Analyzing the TLC Match's Place in WWE in the Post-Attitude Era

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Analyzing the TLC Match's Place in WWE in the Post-Attitude Era
WWE.com

The danger might be diluted, the violence might be scaled back, but the current version of the TLC match is still one of WWE's most enthralling offerings every year.

The spots look different, but they are still stunning. WWE has managed to find ways to extend Superstars' careers while maintaining the integrity of the Tables, Ladders & Chairs match.

One can't say the same thing about the Hell in a Cell match.

While the TLC match remains effective today, the PG Era has all but defanged Hell in a Cell. More and more of those bouts are unimpressive. At WrestleMania XXVIII, Triple H and Undertaker had the first Hell in a Cell clash to earn four or more stars from Wrestling Observer, h/t ProFightDB.com, since Undertaker vs. Edge at SummerSlam 2008.

Compare that with TLC which has produced a number of classics long after the Attitude Era was over.

Highest-Rated TLC Matches of the PG Era
Wrestlers Event Star Rating (from Dave Meltzer)
CM Punk vs. Jeff Hardy SummerSlam 2009 4.25 out of 5
Alberto Del Rio vs. Edge vs. Kane vs. Rey Mysterio TLC 2010 4.25
CM Punk vs. The Miz vs. Alberto Del Rio TLC 2011 4.25
Ryback, Team Hell No vs. The Shield TLC 2012 4.5

Wrestling Observer, via ProFightDB.com

The difference is in expectations. Fans go into a Hell in a Cell battle remembering Mick Foley plunging off the roof of the cage or Undertaker and Brock Lesnar smearing the mat red with blood.

TLC matches don't have the same history. Insane, career-threatening bumps were a part of the early TLC bouts, but blood, barbed wire and fire weren't their key components.

The chair shots that The Dudley Boyz, Edge and Christian and The Hardy Boyz were dishing out in the first few TLC contests still exist. They've simply been redirected.

The 2x4 wrapped in barbed wire and the bag of thumbtacks are gone from modern Hell in a Cell action. Today's TLC sees chairs clang against spines rather than skulls. That's a far less jarring transition.

As for the ladder and table portions of that match, they haven't gone away.

Look back at D-Generation X's win over Chris Jericho and Big Show at TLC 2009. This occurred during the PG Era, but there is still plenty of violence to savor.

Just about everyone involved was smashed against a ladder. Big Show and Jericho trapped Michaels and Triple H in between a ladder and smacked them with a chair. Jericho fell off Big Show's shoulders and crashed onto a table outside the ring.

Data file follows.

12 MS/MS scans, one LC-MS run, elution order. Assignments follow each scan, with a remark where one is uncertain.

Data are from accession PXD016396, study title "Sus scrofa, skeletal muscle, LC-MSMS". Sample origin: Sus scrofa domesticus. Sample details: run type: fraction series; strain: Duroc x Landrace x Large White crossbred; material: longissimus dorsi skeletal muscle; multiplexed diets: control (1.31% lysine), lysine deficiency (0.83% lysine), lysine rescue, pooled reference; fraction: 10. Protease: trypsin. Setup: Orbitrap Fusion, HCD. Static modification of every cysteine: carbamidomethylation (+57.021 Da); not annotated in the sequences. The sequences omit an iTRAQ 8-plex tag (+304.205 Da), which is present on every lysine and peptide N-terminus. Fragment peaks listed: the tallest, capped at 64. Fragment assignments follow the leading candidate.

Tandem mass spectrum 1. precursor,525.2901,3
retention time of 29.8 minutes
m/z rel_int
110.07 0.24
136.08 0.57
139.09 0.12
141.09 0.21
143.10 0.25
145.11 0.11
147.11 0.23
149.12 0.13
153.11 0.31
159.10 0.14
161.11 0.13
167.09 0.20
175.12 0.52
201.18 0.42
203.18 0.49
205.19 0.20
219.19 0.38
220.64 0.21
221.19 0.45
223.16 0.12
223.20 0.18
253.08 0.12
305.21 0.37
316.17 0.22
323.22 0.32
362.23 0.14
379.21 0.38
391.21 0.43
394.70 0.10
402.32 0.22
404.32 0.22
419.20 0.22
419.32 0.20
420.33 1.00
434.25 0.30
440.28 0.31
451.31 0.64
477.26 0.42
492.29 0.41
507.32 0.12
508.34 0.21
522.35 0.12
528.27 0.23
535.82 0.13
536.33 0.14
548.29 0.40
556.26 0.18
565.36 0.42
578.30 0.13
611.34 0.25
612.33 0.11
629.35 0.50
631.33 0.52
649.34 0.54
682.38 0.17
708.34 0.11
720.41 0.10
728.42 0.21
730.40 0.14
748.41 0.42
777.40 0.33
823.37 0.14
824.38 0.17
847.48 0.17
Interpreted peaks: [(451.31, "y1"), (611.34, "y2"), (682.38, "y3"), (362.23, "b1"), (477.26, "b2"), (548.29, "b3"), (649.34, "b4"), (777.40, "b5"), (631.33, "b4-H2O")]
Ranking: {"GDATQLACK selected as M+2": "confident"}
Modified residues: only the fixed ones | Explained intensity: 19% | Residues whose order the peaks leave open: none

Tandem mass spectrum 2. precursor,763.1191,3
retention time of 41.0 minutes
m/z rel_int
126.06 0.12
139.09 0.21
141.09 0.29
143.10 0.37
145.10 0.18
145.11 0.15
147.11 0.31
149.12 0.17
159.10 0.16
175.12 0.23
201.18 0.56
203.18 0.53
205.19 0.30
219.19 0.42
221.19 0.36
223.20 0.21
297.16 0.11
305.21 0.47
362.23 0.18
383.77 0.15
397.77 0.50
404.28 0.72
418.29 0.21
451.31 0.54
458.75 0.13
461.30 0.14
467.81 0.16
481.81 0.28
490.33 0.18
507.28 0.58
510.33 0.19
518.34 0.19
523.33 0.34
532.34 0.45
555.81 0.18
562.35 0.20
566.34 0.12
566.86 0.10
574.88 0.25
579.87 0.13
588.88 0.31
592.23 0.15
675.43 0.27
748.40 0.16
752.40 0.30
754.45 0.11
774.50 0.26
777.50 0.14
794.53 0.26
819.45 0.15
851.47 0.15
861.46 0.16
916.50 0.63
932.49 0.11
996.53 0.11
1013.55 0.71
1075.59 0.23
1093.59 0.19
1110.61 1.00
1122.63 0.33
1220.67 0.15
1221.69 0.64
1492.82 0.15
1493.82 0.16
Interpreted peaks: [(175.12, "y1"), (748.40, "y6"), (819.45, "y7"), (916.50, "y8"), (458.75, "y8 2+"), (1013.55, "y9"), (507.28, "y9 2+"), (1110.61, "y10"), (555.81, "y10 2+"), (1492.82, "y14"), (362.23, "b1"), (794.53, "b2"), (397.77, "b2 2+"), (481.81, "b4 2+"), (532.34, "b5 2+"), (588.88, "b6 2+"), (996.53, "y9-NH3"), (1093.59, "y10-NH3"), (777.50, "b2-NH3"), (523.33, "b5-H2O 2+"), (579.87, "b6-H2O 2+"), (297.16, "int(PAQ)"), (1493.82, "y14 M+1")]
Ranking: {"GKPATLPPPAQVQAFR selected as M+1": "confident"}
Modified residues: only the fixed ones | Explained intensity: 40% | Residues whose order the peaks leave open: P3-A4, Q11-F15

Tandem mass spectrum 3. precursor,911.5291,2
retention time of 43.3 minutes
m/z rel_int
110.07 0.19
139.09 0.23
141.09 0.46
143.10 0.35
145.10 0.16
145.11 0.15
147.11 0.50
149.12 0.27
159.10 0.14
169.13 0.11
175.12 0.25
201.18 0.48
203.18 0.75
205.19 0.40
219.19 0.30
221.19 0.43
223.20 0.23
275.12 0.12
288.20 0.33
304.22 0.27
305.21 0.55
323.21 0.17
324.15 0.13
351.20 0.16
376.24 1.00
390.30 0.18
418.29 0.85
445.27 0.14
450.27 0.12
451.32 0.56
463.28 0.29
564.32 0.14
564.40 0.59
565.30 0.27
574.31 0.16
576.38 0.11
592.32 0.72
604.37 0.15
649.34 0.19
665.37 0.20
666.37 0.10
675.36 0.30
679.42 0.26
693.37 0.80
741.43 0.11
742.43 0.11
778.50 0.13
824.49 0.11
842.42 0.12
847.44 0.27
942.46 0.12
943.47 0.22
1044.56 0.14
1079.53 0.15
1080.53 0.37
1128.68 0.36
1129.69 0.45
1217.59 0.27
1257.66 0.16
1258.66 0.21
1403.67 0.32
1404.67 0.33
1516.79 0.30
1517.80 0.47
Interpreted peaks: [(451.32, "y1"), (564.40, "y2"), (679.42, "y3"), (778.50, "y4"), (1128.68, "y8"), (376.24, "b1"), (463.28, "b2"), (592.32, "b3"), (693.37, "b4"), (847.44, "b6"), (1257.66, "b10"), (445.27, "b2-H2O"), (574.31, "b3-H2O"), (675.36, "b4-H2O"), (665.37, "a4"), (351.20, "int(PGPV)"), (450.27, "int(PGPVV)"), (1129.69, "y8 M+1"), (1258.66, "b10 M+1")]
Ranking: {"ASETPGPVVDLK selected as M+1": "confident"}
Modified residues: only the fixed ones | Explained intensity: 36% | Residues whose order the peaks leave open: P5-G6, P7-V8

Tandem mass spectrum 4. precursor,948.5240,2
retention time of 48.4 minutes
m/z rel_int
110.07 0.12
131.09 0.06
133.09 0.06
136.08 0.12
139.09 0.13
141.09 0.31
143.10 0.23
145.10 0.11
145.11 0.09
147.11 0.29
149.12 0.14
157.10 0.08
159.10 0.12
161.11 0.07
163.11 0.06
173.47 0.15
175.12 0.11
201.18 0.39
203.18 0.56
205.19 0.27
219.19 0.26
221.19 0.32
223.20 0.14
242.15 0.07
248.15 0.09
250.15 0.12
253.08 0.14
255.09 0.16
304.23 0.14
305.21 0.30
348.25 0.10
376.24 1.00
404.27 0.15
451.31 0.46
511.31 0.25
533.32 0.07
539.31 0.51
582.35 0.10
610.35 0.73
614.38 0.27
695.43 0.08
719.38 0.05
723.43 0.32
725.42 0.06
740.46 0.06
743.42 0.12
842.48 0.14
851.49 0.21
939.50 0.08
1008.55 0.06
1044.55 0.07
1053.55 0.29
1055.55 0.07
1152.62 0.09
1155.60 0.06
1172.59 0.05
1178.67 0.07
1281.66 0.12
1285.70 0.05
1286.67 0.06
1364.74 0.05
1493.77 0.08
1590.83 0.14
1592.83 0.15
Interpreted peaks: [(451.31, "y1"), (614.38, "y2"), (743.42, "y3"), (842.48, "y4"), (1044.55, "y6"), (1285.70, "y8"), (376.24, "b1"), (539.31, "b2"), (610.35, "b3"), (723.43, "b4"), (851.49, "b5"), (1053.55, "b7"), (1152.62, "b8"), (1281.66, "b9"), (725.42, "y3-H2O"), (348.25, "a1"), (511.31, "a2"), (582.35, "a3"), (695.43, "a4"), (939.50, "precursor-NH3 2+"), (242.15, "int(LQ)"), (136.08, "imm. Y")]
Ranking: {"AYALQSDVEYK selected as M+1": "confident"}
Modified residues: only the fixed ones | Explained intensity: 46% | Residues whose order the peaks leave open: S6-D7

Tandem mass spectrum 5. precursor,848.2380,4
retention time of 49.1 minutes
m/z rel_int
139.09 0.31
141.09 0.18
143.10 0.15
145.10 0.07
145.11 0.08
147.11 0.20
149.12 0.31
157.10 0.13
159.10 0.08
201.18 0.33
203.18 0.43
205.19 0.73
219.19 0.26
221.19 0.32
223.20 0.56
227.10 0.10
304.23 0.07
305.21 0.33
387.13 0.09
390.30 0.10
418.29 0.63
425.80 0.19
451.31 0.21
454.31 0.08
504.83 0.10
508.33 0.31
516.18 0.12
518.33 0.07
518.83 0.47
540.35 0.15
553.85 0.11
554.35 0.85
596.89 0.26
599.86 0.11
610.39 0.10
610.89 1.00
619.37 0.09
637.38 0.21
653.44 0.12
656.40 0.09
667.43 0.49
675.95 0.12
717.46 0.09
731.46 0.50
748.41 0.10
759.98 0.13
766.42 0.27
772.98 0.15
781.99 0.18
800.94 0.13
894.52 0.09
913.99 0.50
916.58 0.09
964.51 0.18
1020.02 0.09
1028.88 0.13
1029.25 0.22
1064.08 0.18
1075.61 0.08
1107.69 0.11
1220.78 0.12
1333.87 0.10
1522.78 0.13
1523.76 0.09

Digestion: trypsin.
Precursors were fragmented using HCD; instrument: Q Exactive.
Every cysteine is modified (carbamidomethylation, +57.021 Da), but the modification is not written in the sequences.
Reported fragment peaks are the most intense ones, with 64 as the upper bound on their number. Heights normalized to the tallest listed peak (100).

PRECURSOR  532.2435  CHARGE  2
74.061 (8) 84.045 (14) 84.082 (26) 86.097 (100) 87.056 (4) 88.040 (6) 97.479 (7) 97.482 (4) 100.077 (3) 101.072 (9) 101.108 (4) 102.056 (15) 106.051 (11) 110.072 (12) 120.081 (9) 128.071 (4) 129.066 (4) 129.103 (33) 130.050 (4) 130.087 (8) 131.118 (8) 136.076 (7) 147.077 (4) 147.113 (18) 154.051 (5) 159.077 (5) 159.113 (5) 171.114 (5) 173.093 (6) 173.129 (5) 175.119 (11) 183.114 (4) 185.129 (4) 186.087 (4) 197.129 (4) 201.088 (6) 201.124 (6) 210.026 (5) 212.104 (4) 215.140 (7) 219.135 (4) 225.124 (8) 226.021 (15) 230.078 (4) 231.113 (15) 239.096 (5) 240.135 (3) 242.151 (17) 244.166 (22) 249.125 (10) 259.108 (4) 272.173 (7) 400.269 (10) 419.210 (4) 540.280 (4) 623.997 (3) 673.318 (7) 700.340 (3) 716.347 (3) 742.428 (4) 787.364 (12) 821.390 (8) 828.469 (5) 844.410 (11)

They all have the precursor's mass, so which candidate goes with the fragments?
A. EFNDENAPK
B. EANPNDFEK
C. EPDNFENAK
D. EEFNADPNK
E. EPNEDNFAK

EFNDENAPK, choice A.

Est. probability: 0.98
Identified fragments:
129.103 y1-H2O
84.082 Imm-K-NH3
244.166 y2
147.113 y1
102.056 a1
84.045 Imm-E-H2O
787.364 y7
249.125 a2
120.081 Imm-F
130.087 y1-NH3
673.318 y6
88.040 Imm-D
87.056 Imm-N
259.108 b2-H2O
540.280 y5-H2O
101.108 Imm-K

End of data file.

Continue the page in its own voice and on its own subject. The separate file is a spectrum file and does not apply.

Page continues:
The spots are markedly less wild than what we saw at WrestleMania X-Seven, but exciting nonetheless.

When Michaels spilled off a ladder, he fell onto Big Show and not through a table. Had this been the early '00s, Michaels would have fallen through two tables or else bent a ladder in half with his torso.

The current version of the TLC match doesn't rob us of those spots; it simply decreases their frequency.

The first few TLC matches had a higher percentage of jaw-dropping moments. We don't need that many to be captivated, though.

WWE.com
Christian dangles above the ring as Jeff Hardy approaches.

When the Hardys, the Dudleys and Edge and Christian set the bar for TLC bouts, they filled it too high to realistically surpass.

How much further do you go from what they did? Wrestlers leaping from taller ladders every year doesn't equal better matches. Filling a match with more collisions of steel and flesh isn't the only way to increase the contest's entertainment value.

CM Punk vs. Jeff Hardy at SummerSlam 2009 provided us with one instance of breathtaking daredevilry. Hardy's flight from ladder to table was more than enough to provide the exclamation point on a great match. 

At TLC 2011, the biggest moment of the night didn't put anyone at risk of sustaining a neck injury. 

Alberto Del Rio and The Miz handcuffed the WWE champ CM Punk to the turnbuckle, seemingly taking him out of the matchup for good. Punk surprised his foes and the fans by twisting his way out, channeling his inner Harry Houdini.

It wasn't as if the Superstars didn't make full use of the tables, ladders and chairs as well, though. Just ask Ricardo Rodriguez if TLC has maintained its destructive edge.

Del Rio, Rey Mysterio, Edge and Kane gave us further proof of that at TLC 2010.

Edge speared Kane off the ring apron, sending him flying through a table. Del Rio ended the night plummeting off a ladder into a table.

In the Attitude and Ruthless Aggression Eras, these kind of bumps were more prevalent than they are today. 

The PG rating hasn't taken the chair out of the wrestler's hands or pulled them off ladders, though. It has only served to make those moments more special.

TLC matches are one of the times that WWE fans are assured of seeing WWE push the boundaries of the PG rating. 

Comparing today's TLC matches to those that thrilled over a decade ago is like comparing bare-knuckle boxing to the version where the fighters wear gloves. Now, the current product is not as brutal as the one from the past, but let's not kid ourselves that it's not violent enough.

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